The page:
The world of business and economics change fast and is getting more complex every decade. Firms are faced with the choice to adapt, reinvent, and differentiate themselves or die. Over the past few years, the nature and intensity of these changes in the business landscape have created organizational disruption and a realistic need to redesign organizational structure and leadership approaches. As a result, the nature and structure of the C-suite has also been changing to respond to these exogenous trends. While traditionally C-level positions were focused on operations (Chief Operations Officer), on finance (Chief Financial Officer), on information systems (Chief Information Officer), and innovation (Chief Innovation Officer), we have witnessed the emergence of a flurry of new C-level titles emanating from new management theory (Chief Learning Officer, Chief Knowledge Officer), from increased business regulations (Chief Compliance Officer, Chief Ethics Officer, Chief Sustainability Officer, Chief Risk Officer) and from increased focused on markets and customers (Chief Customer Officer, Chief Experience Officer, Chief Growth Officer, Chief Commercial Officer, and Chief Marketing Officer).
Does Your Company Need a Chief Value Officer?JULY 24, 2012
Today, more and more firms realize that they cannot cut their way to prosperity and that their growth potential has been severely reduced due to the continued recessionary trends. Businesses are looking at their business models are reinventing their value propositions in order to generate customer excitement, boost value creation programs, and capture value through value-based pricing. This trend towards value begs the question of who is in charge of value management processes and programs in firms and how they design and implement comprehensive systematic long-term value initiatives. I recommend the creation and adoption of the CVO role and to elevate the value discussion to the C-suite. There has never been a better time to focus on the topic of business and customer value.
CVO Versus other Commercial-oriented C-Level Positions
My intention is to launch a conversation about the role of the CVO compared to other C-level positions that are related to market and customer activities. The Chief Marketing Officer (CMO) and Chief Commercial Officer (CCO) position have been more widely accepted over the past decade. While the role of CCO is relatively new, about 200 CCOs have been appointed worldwide since the role emerged. Similarly, the number and presence of CMOs is accelerating around the world. In 2006, Spencer Stuart identified more than 30 CMOs in FTSE top 50 companies. In the USA, among the Fortune 100 firms, 23 had a CMO as the head of marketing in 2008. The acceptance of the role of Chief Pricing Officer (CPO) and Chief Value Officer (CVO) have a long way to go. First of all, in most companies, the pricing and value management function receives limited attention. Data from the Professional Pricing Society, the world's largest organization dedicated to pricing, reveal that fewer than 5% of Fortune 500 companies have a full-time function exclusively dedicated to pricing. After an in-depth review in Google, only two or three firms have a clearly identified CVO.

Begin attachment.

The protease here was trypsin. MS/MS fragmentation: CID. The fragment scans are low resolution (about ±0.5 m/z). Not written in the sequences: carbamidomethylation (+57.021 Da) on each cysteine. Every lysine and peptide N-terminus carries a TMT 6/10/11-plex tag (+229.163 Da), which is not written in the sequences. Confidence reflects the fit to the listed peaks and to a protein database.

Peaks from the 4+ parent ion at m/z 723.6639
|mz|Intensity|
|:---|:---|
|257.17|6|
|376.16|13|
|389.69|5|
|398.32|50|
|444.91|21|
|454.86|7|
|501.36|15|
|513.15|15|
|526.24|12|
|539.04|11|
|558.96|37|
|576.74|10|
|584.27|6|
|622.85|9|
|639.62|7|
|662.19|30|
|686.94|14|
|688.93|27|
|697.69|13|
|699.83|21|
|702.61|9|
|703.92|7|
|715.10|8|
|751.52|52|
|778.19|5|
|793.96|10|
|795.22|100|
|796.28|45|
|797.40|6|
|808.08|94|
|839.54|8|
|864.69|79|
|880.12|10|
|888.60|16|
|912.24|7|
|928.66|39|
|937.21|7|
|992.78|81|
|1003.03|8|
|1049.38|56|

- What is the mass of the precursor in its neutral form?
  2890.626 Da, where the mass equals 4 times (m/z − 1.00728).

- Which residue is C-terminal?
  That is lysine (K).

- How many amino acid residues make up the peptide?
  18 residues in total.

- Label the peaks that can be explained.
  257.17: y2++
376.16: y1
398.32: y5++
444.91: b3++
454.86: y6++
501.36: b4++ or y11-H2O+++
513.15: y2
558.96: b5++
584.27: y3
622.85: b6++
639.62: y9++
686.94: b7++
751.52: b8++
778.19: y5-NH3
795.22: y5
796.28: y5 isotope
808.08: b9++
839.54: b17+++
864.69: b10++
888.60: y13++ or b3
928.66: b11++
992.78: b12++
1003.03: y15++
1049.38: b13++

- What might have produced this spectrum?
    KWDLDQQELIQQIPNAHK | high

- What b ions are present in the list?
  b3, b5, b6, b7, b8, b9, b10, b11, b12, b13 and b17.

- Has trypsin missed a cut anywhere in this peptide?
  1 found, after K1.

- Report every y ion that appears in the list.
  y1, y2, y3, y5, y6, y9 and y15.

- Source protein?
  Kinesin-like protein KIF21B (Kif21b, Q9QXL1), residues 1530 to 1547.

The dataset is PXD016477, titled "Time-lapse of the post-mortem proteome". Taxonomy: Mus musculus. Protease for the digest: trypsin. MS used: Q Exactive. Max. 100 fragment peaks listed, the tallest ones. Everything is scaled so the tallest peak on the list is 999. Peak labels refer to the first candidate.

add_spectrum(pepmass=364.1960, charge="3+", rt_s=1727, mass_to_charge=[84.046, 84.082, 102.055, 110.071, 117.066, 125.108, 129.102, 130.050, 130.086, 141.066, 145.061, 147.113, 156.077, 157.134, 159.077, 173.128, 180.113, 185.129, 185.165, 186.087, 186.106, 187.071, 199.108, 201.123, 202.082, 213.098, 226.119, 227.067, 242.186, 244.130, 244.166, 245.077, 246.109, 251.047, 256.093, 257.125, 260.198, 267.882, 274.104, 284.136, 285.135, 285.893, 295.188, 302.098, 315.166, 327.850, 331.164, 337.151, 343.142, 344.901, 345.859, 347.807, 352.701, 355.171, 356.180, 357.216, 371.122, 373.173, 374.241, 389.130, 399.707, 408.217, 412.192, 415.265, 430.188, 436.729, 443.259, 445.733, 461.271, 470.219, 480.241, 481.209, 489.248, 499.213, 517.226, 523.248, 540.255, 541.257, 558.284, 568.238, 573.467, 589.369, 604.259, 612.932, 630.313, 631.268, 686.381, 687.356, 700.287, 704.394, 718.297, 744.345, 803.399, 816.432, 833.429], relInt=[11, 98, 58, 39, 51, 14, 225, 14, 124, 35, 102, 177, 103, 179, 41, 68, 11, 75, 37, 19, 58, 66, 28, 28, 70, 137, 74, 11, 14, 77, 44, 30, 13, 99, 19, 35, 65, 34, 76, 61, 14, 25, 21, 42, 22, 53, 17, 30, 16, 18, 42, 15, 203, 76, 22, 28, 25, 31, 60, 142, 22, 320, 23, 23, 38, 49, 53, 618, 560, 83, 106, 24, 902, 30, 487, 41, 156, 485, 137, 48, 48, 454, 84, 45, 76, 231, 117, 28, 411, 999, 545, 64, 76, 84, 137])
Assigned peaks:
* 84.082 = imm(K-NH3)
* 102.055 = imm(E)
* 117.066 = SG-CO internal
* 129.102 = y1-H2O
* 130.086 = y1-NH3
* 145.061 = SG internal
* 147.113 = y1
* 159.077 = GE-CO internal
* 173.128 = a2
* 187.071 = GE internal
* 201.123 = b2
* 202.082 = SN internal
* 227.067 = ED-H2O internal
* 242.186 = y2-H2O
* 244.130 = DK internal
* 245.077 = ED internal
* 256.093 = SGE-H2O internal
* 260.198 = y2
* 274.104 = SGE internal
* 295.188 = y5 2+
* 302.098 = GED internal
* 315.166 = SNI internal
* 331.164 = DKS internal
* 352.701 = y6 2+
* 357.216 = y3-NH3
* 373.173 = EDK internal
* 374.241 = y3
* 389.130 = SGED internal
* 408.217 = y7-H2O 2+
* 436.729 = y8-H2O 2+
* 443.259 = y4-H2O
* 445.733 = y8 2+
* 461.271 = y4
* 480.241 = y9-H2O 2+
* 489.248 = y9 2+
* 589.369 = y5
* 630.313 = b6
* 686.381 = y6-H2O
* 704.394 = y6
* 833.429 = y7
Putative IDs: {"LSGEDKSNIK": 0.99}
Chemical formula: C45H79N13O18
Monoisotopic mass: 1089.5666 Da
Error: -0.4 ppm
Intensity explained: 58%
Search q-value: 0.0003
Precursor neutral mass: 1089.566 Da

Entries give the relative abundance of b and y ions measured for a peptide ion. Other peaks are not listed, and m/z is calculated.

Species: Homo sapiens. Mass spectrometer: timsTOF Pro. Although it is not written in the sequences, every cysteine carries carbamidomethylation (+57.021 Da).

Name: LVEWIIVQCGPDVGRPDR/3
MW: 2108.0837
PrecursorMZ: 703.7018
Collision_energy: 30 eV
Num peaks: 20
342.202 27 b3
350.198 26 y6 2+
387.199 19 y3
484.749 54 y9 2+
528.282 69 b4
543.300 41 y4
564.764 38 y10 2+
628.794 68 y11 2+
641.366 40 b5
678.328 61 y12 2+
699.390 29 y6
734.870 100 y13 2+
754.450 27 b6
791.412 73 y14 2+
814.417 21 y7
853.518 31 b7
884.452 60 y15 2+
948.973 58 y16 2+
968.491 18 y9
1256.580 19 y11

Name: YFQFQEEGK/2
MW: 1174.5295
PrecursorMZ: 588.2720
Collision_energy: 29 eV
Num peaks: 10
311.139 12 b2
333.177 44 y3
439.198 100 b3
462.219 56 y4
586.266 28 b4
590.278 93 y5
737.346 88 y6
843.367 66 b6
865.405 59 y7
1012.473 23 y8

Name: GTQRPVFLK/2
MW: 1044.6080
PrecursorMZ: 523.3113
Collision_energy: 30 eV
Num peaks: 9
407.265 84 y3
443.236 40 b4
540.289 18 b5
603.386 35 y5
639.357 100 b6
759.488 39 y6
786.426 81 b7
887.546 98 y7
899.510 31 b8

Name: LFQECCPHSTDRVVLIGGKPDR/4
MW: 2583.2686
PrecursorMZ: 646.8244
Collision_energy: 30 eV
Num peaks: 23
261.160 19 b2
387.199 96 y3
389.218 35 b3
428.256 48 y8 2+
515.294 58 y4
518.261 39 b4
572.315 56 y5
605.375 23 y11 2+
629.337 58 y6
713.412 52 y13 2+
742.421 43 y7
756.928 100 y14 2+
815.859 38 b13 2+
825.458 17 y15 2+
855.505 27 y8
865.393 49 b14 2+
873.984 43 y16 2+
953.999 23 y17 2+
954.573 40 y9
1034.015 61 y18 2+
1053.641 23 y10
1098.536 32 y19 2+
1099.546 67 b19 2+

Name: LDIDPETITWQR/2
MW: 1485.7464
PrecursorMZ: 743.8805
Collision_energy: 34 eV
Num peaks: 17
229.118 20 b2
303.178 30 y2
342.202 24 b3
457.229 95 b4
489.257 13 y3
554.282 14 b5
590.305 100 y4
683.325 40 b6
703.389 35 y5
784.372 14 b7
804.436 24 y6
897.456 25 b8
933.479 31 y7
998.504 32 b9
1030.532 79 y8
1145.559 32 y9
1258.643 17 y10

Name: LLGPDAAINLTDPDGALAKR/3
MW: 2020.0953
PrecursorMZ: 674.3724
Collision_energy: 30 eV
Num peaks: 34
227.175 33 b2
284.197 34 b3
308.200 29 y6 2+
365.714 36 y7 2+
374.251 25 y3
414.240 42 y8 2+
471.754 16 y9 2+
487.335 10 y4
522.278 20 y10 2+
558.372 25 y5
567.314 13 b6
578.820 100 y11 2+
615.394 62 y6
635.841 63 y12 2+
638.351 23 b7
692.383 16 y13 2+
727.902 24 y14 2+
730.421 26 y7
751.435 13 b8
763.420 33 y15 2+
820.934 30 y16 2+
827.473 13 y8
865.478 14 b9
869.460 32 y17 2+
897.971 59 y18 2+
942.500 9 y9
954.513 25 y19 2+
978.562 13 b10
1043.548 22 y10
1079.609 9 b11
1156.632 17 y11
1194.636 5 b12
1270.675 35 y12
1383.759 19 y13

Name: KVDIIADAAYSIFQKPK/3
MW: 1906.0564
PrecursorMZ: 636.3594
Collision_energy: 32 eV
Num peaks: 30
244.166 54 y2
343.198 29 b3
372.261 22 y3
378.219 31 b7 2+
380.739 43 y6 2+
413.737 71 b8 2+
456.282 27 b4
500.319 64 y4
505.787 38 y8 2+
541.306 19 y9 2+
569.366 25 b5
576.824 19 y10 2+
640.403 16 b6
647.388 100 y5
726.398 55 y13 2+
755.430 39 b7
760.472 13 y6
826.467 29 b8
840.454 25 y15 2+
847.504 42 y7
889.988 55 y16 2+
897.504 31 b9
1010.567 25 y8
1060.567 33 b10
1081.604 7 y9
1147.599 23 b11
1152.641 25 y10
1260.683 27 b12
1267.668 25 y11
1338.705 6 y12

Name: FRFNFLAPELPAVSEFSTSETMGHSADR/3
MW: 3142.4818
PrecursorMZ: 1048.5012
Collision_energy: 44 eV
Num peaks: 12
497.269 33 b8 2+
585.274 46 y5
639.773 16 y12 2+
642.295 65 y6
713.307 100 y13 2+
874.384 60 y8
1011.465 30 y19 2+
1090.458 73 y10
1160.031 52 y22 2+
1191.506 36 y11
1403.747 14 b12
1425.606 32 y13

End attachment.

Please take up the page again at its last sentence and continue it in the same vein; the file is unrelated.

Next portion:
Critical Functions of Commercially Related C-Level Positions
The CMO, CPO, CCO, and CVO roles are different but present some overlapping functions. While job descriptions might differ from firm to firm, I find that the CVO function best captures the systematic and holistic creation, assessment, and capture of value. Many CEOs believe that it is their role to manage value day in and day out. I take a different position and argue that CEOs cannot improvise and focus fully on comprehensive value management programs. They need a full time pool of resources that will make value leadership a priority project with intent to create, assess, and capture value. As Drucker proposed in his 1993 book Management: Tasks, Responsibilities, Practices , CEOs need to put business and customer value at the center of the firm existence and give that mission to value experts. CMOs, CPOs, and CCOs might be able to assist in the management of value but they will also suffer from the same issues of multi-tasking, attention misallocation, and lack of dedicated expertise.
Value at the Organizational Level
"Value" is probably one of the most frequently used words in business. Yet it is extremely difficult to define, to assess its drivers, and fully capture it from customers. Bottom line: there is a need for more research related not only to theory on value, but also to marketing tools for understanding, assessing, and delivering value in business markets.
I conjecture that value must be elevated to the organizational level. Firms must put business value at the center of their existence, make it part of their DNA, and focus on creating sustainable value for stakeholders. To do this, they need to have the proper tools, systems, and programs in place to manage value systematically and with clear intention. The LeveragePoint value-based pricing and value selling platform is an essential platform to get value embedded in business discussions and in the marketing conversation.
By continuously creating, assessing, and capturing value, firms can reap the fruits of their holistic value management programs and can reinvest significant portions of their incremental profitability into innovation. Simply put, enterprises need to innovate for growth and price for profit. Profit being the price an enterprise pays to create the future; both innovation and profit depend on value creation.
So, who is in charge of value in your company?
Stephan Liozu is President & CEO of Ardex Americas (www.ardex.com), an innovative and high-performance building-materials company located in Pittsburgh, PA. He is also a PhD candidate in Management at Case Western Reserve University and can be reached at email@example.com.